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Experimental indexes of economic activity in the provinces and territories, September 2020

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Released: 2021-01-08

Experimental indexes of economic activity show that the level of activity increased in most provinces and territories between August and September. However, the level of activity in September 2020 remained below that of a year earlier, and below the pre-COVID-19 level observed in February 2020, in most provinces and territories. Alberta remained the province with the lowest activity compared with its pre-pandemic level.

The experimental indexes were developed to address the need for a comprehensive measure of economic activity at the sub-national level in advance of the annual estimates of gross domestic product for the provinces and territories. The indexes were created using statistical methods based on principal component analysis (PCA) and least absolute shrinkage and selection operator (LASSO). These statistical methods combined a range of economic indicators from a number of areas (e.g., the labour market, merchandise trade, manufacturing production, and wholesale and retail trade) into composite indicators.

September was marked by the return to school and an increase in the number of COVID-19 cases reported across the country. However, there were no new restrictions on economic activity in September. On a month-over-month basis, the PCA-based indexes show increases for all provinces and territories for which indexes are reported, except New Brunswick and Manitoba. The LASSO-based indexes that are available show month-to-month increases for all jurisdictions.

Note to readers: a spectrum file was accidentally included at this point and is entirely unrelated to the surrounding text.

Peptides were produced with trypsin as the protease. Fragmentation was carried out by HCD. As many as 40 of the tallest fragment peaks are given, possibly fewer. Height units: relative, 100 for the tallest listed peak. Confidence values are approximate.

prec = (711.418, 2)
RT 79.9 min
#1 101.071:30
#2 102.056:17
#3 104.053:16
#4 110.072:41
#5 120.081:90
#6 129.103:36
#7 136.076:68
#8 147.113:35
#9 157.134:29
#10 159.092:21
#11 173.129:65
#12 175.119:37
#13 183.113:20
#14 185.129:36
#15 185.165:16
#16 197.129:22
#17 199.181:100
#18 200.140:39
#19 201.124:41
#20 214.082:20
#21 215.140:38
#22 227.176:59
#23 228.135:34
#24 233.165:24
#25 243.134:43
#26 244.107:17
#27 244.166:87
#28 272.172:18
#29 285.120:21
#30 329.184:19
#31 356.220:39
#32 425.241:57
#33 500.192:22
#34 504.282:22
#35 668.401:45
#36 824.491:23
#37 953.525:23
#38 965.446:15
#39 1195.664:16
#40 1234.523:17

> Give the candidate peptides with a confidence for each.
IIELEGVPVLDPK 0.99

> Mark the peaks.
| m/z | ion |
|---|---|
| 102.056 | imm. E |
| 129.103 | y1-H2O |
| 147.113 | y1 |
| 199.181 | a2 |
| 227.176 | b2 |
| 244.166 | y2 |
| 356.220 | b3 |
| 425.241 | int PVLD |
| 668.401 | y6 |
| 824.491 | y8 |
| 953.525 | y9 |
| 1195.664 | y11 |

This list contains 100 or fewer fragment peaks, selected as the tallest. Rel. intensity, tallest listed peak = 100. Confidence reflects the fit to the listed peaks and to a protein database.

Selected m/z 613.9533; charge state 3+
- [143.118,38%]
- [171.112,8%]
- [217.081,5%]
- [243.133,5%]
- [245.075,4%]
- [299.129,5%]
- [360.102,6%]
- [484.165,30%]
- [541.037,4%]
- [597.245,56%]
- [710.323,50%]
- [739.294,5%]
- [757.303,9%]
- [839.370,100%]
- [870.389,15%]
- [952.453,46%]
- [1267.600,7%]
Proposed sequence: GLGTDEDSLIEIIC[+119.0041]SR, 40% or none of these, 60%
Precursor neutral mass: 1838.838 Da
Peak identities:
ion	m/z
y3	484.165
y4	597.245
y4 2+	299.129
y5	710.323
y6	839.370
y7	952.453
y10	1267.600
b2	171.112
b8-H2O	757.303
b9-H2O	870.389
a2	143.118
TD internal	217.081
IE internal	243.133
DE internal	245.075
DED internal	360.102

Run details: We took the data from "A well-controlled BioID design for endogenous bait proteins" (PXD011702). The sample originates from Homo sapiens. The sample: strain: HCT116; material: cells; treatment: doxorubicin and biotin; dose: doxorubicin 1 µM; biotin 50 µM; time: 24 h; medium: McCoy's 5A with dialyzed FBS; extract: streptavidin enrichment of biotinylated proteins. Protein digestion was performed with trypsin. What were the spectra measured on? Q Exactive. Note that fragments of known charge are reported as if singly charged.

Activity lower in most provinces and territories compared with last year

On a year-over-year basis, changes in economic activity largely reflect the degree to which oil price declines and the first wave of COVID-19 impacted provincial and territorial economies.

Despite gains over the summer, Alberta, Saskatchewan and Ontario show the largest declines in activity compared with a year earlier. Alberta and Saskatchewan were heavily affected by declining oil prices, while Ontario had one of the largest COVID-19 case counts and a set of more stringent economic conditions that lasted for an extended period of time.

Manitoba, Yukon and Nunavut were among the least affected economies, and show increased activity in September compared with a year earlier. New Brunswick, Nova Scotia, British Columbia and Quebec were affected by COVID-19, but either the effects were less severe or these provinces began relaxing restrictions earlier. In these provinces, the PCA-based indexes show decreased activity, while the LASSO-based indexes suggest some modest increases.

Chart 1  Chart 1: Percent change in experimental indexes from September 2019 to September 2020 by index, and province or territory
Percent change in experimental indexes from September 2019 to September 2020 by index, and province or territory

Pace of recovery slows in September for many provinces and territories

In September, the recovery from the first wave of COVID-19 slowed. In British Columbia, Alberta, Saskatchewan, Ontario, Quebec, Nova Scotia and New Brunswick, the monthly growth rate for September was at or near the low end of the range for the monthly growth rates observed since June. In Manitoba, Newfoundland and Labrador, and Nunavut, the growth in activity in September was near the midpoint of the growth rate range observed since June, while Prince Edward Island and the Northwest Territories were in the upper part of their ranges. Results were mixed for Yukon.

The low point of economic activity following the beginning of the COVID-19 pandemic occurred in April and May in the provinces and territories, and the recovery began in June. Since June, growth rates varied as provincial and territorial economies reopened. The strongest month during the recovery tended to be June, while September tended to be the weakest.

  Note to readers

Additional information is available in the paper titled "Experimental Economic Activity Indexes for Canadian Provinces and Territories: Experimental Measures Based on Combinations of Monthly Time Series", which is part of the series Analytical Studies: Methods and References.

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To enquire about the concepts, methods or data quality of this release, please contact Ryan Macdonald (343-998-1890;, Economic Analysis Division.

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